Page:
Health ministry denies World Bank charges of fraudMarch 11th, 2008 - 10:00 pm ICT by admin
New Delhi, March 11 (IANS) Denying charges of fraud and corruption the World Bank levelled in its review of health projects in India, the government Tuesday said it could cause incalculable damage to the credibility of the country’s most successful disease control programmes in TB, malaria and HIV/AIDS. In its 64-page response to the World Bank, the health ministry said the bank’s Detailed Implementation Review report erroneously created an impression that the health sector delivery system in India is beset with fraud and corruption.
The World Bank detected fraud and corruption in five health projects worth $568 million.
The report was compiled after experts studied 852 tenders given by the central government and 14,000 tenders allotted by the states. The report was submitted to the ministry in January.
A Detailed Implementation Review launched by the World Bank in 2006 and supported by the Government of India found serious incidents of fraud and corruption in five health projects. The projects began implementation between 1997 and 2003, financed by the government of India, the World Bank and other donors.
Cases of fraud and corruption in projects relating to eradication of tuberculosis, malaria and HIV/AIDS control were detected in the review.
Speaking to IANS, Health Secretary Naresh Dayal said, “By erroneously creating an impression that the health sector delivery system in India is beset with fraud and corruption, the DIR has done incalculable damage to the credibility of successful disease control programmes.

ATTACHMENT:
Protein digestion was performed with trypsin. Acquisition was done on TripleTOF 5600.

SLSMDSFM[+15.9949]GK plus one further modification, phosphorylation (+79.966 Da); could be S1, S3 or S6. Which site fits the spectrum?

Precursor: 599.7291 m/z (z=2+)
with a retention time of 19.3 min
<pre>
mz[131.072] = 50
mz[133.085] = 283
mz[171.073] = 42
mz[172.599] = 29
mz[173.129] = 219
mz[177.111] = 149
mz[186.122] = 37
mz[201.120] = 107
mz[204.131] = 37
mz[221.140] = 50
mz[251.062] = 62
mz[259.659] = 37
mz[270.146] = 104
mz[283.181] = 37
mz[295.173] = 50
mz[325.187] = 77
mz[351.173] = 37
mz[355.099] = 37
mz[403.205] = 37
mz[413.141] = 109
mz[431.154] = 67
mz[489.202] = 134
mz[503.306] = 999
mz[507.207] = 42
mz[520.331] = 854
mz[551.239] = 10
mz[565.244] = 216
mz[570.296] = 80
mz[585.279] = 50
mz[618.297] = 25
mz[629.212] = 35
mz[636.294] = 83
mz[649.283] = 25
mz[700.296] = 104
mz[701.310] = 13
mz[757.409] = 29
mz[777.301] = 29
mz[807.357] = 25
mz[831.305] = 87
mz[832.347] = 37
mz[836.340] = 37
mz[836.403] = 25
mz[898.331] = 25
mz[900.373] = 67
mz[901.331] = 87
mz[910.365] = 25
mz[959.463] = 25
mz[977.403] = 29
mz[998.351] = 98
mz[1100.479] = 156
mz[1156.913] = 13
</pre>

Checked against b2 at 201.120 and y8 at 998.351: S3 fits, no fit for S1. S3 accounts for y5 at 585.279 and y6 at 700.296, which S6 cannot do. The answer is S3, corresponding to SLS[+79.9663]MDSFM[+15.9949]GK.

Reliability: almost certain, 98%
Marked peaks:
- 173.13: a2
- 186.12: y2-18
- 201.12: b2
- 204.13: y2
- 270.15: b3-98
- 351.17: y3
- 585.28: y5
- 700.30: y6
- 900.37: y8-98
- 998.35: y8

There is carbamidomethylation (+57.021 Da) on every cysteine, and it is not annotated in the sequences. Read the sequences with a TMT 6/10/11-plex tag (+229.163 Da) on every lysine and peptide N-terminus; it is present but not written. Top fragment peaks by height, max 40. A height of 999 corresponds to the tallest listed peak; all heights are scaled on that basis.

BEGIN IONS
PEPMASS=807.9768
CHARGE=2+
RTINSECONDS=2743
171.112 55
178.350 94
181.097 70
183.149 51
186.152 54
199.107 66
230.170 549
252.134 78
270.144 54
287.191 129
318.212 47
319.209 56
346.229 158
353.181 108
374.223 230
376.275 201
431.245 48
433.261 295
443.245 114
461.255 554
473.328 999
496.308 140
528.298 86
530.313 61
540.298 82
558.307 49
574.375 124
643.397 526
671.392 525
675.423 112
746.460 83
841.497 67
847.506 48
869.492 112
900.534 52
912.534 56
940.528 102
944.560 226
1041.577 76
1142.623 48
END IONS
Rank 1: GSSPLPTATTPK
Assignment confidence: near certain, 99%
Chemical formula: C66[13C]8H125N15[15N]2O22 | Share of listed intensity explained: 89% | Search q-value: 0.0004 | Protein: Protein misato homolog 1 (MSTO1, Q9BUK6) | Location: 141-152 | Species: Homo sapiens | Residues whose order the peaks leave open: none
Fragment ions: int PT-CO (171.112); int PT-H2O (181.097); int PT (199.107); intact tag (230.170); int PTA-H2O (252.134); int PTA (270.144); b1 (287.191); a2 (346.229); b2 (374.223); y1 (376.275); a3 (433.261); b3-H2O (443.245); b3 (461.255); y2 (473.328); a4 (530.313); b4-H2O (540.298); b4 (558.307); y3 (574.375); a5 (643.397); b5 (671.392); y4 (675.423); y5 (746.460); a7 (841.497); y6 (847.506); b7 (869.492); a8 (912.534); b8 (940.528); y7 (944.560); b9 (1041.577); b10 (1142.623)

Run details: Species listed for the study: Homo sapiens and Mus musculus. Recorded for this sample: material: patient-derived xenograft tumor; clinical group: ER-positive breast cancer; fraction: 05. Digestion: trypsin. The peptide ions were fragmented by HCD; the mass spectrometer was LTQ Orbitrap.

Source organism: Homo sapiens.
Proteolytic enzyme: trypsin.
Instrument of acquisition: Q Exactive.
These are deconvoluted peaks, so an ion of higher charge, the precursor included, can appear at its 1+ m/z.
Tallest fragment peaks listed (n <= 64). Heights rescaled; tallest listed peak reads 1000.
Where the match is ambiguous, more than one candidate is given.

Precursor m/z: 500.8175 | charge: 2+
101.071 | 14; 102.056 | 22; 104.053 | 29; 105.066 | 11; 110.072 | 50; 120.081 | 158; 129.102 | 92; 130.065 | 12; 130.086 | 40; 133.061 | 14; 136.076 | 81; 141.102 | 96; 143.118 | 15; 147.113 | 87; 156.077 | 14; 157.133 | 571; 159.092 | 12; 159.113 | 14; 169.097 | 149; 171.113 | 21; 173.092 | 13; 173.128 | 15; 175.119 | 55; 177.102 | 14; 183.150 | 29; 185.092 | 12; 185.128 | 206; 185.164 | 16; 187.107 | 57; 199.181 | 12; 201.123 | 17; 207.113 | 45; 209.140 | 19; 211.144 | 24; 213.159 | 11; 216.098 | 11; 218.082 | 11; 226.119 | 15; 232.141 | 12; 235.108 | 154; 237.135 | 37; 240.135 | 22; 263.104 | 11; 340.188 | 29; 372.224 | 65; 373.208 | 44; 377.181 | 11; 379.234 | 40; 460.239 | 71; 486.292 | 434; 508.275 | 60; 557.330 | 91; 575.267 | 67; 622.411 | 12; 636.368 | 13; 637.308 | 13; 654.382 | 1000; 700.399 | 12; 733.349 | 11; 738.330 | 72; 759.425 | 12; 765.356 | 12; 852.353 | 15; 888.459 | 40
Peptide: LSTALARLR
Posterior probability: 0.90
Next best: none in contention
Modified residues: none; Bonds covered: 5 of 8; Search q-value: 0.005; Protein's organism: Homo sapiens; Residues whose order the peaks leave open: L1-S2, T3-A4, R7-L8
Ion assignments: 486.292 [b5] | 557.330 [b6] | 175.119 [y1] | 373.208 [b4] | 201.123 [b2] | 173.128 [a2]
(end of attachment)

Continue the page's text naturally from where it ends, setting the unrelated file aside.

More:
In its response, the ministry cited a number of “so-called wrong doings”.
Giving a point-by-point rebuttal to some of the findings, the ministry — whose answers have been published in the Wall Street Journal Monday - said its AIDS programme has been appreciated by the world.
“Our programme is internationally recognised and even the World Bank has called it the most successful programmes in the world. This (DIR) could have long-term adverse impact on the implementation of these programmes. This damage would be far greater than what was sought to be fixed by the DIR,” the government response said.
Dayal said people taking treatment for HIV/AIDS and tuberculosis would find it difficult to believe the government after such a report. “It is extremely necessary to maintain the credibility of these health programmes.”
“This report worries us as we are providing long-term treatments,” he added.
Dayal said the ministry has already ordered Central Bureau of Investigations (CBI) enquiry into wrongdoings in some cases.
Citing some of the wrong judgements, Dayal said the DIR has blamed the ministry for collusion of two companies wanting to bid for tuberculosis medicines.
“Before they could make a bid, we cancelled their registration so there was no question that they were able to procure the TB drugs. We took prompt action. They (World Bank) should have appreciated our work,” he added.
“Despite our request, the DIR did not provide any evidence to substantiate allegations of bribery or selection bias. They did not take us into confidence. They did not consult us when they were compiling their report,” Dayal said.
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